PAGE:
Persians notoriusly fight over the "tahdig" or the crispy yumminess that forms at the bottom of the steamed "polo" or rice. I've had my last piece of tahdig, saving to the end to savor as my last bite, shamelessly swiped from my plate while I was distracted or just too full to be able to react. It is, hands down, the best of part of the Persian meal, where the crispy crust absorbs the flavors of the stews or "khoresht" or enjoying the fried, rice crust plain.

There are three known ways of making tahdig: rice, bread (lahvash or pita), or with thinly sliced potatoes. The method below uses a rice crust, but is the basis for all three and can be modified based on your preference.

A note about Persian polo or "chelo." If you are going to make it, you WILL judged by how good it is. Like making tea, a girl will never be married off unless she knows how to make a good chelo. A Persian grandmother once grabbed a full serving platter of rice and threw it in the garbage after only one bite, declaring that "it was unfit to eat." The rice was fine, but it wasn't basmati and a few grains crumbled. Nonetheless, the hours worth of preparation followed the rice into the trash can.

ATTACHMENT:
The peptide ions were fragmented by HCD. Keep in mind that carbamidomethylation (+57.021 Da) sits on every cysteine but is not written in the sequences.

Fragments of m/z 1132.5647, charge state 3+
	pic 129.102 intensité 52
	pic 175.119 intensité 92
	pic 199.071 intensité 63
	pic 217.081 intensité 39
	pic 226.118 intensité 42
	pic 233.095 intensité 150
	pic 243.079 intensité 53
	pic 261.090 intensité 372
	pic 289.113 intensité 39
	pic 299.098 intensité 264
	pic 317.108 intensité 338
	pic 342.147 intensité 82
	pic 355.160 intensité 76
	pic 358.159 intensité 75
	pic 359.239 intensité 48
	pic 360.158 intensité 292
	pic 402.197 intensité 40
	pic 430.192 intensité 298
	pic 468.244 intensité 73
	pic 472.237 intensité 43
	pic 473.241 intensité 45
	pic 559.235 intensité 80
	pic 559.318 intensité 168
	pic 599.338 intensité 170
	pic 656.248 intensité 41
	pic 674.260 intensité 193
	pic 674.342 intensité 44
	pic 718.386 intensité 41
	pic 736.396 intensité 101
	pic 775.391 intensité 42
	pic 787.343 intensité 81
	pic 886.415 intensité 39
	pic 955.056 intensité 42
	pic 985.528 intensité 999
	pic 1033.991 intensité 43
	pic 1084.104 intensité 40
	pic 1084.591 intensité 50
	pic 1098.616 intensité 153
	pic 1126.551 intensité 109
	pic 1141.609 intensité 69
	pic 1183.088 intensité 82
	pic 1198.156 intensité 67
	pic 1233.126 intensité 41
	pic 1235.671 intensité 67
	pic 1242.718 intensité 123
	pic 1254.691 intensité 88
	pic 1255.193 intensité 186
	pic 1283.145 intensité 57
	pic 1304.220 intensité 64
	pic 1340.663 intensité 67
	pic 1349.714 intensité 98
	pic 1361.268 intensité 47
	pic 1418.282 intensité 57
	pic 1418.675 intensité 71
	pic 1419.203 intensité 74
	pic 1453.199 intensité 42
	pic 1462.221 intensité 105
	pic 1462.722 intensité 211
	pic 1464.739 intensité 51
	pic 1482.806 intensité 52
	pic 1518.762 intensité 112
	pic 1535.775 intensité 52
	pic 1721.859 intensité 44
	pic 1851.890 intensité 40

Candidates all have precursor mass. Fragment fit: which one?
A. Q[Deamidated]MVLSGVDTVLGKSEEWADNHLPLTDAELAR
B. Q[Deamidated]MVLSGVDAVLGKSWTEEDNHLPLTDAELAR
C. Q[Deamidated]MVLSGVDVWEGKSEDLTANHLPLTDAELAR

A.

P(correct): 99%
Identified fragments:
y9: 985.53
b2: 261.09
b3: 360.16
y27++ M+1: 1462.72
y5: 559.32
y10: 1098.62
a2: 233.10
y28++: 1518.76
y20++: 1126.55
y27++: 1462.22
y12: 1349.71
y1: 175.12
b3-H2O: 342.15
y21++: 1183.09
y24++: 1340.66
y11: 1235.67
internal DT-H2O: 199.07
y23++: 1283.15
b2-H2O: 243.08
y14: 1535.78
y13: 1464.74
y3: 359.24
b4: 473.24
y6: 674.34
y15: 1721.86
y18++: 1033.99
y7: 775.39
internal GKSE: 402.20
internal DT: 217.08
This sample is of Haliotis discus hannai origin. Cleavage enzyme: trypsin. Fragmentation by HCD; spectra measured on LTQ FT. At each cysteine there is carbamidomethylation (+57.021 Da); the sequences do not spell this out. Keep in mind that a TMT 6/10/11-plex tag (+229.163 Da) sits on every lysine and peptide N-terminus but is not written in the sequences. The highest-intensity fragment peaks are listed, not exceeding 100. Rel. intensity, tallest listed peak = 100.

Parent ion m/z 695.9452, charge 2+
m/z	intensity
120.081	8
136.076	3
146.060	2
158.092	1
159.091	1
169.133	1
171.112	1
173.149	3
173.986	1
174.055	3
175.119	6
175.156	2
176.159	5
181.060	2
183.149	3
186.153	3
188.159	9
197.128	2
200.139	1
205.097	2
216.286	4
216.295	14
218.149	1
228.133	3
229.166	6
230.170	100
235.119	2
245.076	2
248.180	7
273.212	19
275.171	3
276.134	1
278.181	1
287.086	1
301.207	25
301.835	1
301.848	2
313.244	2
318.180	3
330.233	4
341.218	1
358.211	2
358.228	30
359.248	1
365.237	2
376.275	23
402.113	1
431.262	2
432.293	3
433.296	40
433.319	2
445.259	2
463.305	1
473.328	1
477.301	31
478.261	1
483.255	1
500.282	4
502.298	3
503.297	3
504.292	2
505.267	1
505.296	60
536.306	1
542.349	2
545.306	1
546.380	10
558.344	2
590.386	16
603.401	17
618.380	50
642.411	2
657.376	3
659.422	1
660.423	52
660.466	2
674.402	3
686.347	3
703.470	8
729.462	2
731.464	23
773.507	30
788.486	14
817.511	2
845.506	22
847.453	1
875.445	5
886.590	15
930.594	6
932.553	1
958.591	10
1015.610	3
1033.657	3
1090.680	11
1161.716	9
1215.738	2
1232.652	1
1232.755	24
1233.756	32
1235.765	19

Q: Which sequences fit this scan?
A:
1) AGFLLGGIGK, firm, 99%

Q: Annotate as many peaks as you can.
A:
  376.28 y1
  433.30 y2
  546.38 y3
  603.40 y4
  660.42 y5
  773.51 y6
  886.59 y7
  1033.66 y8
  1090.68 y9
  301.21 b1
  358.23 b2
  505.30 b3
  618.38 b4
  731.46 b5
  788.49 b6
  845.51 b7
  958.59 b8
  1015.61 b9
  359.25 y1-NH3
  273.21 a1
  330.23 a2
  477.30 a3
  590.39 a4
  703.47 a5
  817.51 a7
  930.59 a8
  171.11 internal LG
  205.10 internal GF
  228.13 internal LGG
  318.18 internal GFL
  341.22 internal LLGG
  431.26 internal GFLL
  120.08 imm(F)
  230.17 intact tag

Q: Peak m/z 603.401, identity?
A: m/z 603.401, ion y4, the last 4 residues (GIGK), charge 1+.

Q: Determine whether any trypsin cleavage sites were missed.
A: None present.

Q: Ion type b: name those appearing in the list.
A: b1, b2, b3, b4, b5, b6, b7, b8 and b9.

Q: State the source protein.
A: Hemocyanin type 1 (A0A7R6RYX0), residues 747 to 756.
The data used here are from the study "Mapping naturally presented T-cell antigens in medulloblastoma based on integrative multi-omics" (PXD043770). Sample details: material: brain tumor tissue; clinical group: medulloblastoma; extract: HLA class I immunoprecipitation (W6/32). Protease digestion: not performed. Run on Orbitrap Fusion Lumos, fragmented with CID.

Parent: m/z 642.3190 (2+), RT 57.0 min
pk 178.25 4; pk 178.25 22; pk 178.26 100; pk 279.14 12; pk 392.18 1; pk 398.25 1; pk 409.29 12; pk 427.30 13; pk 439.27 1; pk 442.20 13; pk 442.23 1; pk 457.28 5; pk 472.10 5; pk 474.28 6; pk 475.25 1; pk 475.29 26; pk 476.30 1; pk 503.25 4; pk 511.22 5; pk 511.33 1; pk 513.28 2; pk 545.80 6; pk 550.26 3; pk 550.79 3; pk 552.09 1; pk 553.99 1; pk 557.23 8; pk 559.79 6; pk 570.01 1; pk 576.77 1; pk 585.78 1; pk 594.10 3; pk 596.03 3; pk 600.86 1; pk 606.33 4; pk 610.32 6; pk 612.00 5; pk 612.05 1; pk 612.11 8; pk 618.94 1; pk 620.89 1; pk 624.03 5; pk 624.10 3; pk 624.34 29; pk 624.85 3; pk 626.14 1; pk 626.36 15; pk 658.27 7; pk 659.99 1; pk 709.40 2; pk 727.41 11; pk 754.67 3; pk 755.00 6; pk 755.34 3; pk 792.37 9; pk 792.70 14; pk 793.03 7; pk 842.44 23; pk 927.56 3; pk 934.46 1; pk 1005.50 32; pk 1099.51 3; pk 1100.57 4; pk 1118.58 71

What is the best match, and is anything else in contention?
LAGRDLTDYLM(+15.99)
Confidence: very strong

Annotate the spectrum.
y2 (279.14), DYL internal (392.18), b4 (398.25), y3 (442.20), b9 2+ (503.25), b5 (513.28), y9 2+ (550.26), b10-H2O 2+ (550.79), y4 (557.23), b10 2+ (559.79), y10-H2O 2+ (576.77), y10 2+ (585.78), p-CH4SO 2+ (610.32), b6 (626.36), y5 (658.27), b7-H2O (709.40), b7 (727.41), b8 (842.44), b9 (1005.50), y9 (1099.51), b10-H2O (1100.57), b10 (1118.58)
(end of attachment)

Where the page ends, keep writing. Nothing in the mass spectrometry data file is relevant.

Use good basmati rice, from a middle eastern or indian market. Pari is popular and is sold in many supermarkets now. Pheel Neshan (with a picture of an elephant) is recommended by my Persian grandmother, and she will use Royal Basmati rice if Pheel Neshan isn't available. It is fragrant and flavorful, essential to Persian chelo.

1 cup of rice is about right for two people. Wash the rice three or four times with warm water until the water is more or less clear. Persian grandmothers soak the rice for at least 30 minutes or so, usually while they are preparing either kabob or the stew (khoresht). Bring a large pot of water to boil(with a dash of salt, some oil, and for Shirazis a squeeze of lime), and par-boil the rice until halfway cooked. Drain the rice in a colander.